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11.13 Shell Command-Line Editing

[This article was written for the Korn Shell. It also applies to bash and tcsh, though there are some differences. Check your shell's manpage. -JP]

If you make a typing mistake in your shell command line and press RETURN, it's gone. After you get the pesky error message, you'll have to type the whole thing in again - unless you happen to be using the C shell and happen to remember its Byzantine "history" commands (11.2). If you use the Korn shell, you may know that it gives you a vi-like editing capability; if you've actually tried this, you probably agree that vi makes a lousy command-line editor. [I don't agree. :-) If you know vi, hit ESC on a command line to go to vi command mode; a or i takes you to input mode, as always. Hit RETURN from either mode to execute a command line - or CTRL-c to cancel it. -JP ]

However, fewer people know that the Korn shell has another editing mode, one that emulates the Emacs (32.1) editor. The emacs mode editing commands act like a natural extension to traditional, simple shell editing commands (like Delete or Backspace for character erase), so even if you aren't familiar with the emacs editor, you should find emacs mode useful. To use emacs mode, put this line in your .profile:

set -o emacs

We'll cover only the most useful emacs mode commands here. For a more complete description, see O'Reilly & Associates' Learning the Korn Shell, by Bill Rosenblatt.

Emacs mode figures out what your character-erase key (5.9) is and lets you use it in the same way. In addition, it gives you the basic commands for editing a line listed in Table 11.1.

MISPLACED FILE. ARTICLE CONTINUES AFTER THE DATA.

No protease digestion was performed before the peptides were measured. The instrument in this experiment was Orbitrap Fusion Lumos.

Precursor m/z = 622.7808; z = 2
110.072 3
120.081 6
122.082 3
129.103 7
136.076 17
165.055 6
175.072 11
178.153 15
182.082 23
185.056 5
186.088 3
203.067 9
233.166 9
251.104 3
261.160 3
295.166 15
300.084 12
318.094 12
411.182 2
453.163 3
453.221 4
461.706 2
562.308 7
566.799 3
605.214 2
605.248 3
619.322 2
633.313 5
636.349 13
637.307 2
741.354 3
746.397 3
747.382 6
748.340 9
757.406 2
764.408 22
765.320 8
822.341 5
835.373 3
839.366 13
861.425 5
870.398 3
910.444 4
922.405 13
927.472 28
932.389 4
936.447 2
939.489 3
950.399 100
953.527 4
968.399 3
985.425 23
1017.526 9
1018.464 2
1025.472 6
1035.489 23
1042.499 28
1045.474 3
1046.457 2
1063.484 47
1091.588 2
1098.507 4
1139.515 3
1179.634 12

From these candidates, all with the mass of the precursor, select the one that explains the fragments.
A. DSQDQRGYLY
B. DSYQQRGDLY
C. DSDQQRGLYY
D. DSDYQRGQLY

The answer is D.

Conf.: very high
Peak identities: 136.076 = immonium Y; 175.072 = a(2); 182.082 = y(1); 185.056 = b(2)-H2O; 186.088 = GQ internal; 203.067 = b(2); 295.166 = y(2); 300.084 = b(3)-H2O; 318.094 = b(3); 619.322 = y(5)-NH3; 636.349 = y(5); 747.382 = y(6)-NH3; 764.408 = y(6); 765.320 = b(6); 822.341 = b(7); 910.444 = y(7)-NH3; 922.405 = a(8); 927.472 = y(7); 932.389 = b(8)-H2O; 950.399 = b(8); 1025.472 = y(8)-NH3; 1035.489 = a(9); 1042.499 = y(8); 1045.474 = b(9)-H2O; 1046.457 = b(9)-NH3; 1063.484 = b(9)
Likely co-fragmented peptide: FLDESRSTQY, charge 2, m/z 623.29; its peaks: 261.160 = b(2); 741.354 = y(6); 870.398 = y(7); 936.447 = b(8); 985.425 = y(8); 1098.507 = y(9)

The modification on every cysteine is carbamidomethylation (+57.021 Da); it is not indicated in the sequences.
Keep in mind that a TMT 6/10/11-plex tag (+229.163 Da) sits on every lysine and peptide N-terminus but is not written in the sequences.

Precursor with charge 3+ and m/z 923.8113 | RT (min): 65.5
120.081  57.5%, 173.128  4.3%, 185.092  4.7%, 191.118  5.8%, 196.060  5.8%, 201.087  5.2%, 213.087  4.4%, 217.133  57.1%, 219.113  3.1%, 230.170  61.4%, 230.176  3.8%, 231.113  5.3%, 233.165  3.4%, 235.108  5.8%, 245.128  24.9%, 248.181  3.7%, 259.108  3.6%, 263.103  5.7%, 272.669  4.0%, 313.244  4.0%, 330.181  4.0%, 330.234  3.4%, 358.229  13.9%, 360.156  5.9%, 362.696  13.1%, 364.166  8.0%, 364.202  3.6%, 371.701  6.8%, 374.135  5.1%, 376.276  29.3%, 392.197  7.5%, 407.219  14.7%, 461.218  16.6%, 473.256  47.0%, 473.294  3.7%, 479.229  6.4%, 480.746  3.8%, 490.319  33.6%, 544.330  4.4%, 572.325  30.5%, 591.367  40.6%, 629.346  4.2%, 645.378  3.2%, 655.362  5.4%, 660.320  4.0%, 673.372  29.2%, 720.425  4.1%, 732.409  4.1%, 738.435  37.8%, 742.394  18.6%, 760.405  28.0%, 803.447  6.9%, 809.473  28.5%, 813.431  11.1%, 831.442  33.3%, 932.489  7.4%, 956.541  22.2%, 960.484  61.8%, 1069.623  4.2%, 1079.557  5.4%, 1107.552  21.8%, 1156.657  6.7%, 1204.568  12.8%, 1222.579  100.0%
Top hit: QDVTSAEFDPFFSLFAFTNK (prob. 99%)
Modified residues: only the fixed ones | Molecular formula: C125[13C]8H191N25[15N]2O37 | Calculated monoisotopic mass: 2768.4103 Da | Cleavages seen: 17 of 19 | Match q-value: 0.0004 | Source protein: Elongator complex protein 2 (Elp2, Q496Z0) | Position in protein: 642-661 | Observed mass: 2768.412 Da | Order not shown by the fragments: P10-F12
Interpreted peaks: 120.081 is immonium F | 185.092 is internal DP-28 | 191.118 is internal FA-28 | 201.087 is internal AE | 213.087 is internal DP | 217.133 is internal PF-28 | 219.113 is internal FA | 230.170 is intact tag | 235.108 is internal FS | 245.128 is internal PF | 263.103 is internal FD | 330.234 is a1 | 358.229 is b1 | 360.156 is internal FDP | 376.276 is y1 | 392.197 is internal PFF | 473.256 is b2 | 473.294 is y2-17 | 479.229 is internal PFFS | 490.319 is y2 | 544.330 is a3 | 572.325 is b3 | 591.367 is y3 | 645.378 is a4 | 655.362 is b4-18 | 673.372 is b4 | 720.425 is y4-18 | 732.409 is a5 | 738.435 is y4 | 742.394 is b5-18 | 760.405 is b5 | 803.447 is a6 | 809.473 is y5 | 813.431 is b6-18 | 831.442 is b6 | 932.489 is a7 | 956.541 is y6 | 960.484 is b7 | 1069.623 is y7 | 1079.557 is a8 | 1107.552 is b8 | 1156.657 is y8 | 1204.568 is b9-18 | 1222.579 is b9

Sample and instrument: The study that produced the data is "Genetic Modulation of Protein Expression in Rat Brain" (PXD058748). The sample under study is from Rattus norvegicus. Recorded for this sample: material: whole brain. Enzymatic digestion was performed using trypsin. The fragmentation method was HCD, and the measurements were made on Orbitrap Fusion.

Table 11.1: Korn Shell Emacs Mode Line Editing Commands
CommandFunction
CTRL-bMove backward one character (without deleting).
CTRL-fMove forward one character.
CTRL-dDelete one character forward.
CTRL-zMove to beginning of line.
CTRL-eMove to end of line.
CTRL-kDelete ("kill") forward to end of line.
CTRL-wDelete ("wipe") backward to beginning of line.
CTRL-yRetrieve ("yank") last deleted item.
CTRL-cDelete entire line.

In addition, emacs mode maintains a history file that enables you to recall previous commands. The commands in Table 11.2 are the most important of those that let you navigate the history file.

Table 11.2: Korn Shell Emacs Mode History Commands
CommandFunction
CTRL-pGo to previous command.
CTRL-nGo to next command.
CTRL-rstringSearch backward for command containing string.

The first of these is the most useful by far - it's the "I made a mistake, so I'll go back and fix it" key. The search capability lets you bring back specific commands you may have typed awhile ago without having to go through the history file line by line with CTRL-p. Just enter CTRL-r followed by a search string and RETURN, and the Korn shell will bring back the most recent command that contains the search string (or beep at you if it finds no match). Assuming it is the command you want, you would then press RETURN again to run the command. If you begin your search string with a caret (^), it will only match commands that begin with the search string; this will be familiar behavior to users of such UNIX tools as grep, sed, and awk.

Another extremely useful feature of emacs mode is the filename completion facility, which should be familiar to C shell experts as well as Emacs users (see article 9.8). Emacs mode supports two completion commands, the most useful of which is ESC ESC (the Escape key pressed twice). If you type in a word and press ESC ESC, the shell will search for a filename that begins with what you typed and try to finish it. If there is only one filename that begins with your word, the shell will complete the name. If there is more than one, it will only complete out as far as it can without having to make a choice.

For example, if your directory contained the file program.c and you typed pro followed by ESC ESC, the shell would automatically complete the filename and leave you an extra space. But if your directory also contained the file program.o, the shell would only complete out to program. and let you complete the filename yourself.

[Another way to do history editing is with your own editor: the fc command (11.14). -JP ]

- BR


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